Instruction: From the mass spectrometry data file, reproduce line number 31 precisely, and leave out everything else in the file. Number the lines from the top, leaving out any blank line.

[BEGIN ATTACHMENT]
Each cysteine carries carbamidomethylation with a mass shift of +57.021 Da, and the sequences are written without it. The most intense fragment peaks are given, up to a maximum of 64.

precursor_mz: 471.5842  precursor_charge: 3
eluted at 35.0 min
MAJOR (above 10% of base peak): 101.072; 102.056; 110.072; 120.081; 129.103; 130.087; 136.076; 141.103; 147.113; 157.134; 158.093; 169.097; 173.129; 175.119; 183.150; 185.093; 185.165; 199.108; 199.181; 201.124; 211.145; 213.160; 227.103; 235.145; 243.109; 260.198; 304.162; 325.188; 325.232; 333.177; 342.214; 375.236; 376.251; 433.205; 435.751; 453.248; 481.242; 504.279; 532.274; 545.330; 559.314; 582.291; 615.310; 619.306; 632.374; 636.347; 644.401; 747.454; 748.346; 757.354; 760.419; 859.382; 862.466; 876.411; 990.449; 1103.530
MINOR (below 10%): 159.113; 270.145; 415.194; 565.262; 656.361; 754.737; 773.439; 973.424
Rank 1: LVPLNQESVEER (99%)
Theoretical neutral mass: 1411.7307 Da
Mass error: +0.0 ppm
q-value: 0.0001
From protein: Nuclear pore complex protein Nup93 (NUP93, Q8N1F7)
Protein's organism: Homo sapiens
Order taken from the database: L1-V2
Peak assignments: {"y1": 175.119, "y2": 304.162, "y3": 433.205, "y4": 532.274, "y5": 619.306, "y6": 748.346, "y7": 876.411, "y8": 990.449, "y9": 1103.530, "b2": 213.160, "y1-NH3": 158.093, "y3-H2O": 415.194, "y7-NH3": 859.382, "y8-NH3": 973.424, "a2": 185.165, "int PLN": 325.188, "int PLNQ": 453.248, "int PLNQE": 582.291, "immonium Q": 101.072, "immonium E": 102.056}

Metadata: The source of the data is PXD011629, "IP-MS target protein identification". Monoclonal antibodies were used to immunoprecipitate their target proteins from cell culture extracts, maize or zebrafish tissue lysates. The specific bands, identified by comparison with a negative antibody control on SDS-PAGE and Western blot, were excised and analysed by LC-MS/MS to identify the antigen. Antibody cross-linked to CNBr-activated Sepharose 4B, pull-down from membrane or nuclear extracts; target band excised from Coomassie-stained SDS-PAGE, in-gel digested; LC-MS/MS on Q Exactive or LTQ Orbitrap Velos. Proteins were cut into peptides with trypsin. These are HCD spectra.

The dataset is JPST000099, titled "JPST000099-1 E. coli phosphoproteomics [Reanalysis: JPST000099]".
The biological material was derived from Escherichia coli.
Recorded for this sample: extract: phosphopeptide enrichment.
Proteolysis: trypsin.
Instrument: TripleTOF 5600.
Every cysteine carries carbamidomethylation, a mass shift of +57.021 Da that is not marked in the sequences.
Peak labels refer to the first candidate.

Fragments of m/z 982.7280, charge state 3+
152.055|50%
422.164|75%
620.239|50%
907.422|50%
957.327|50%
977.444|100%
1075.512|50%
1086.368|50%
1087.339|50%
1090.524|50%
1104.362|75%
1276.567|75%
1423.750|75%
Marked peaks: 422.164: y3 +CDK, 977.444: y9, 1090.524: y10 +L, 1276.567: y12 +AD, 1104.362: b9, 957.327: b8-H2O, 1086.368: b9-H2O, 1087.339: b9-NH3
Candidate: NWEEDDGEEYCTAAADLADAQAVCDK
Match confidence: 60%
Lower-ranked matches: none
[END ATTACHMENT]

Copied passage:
1087.339|50%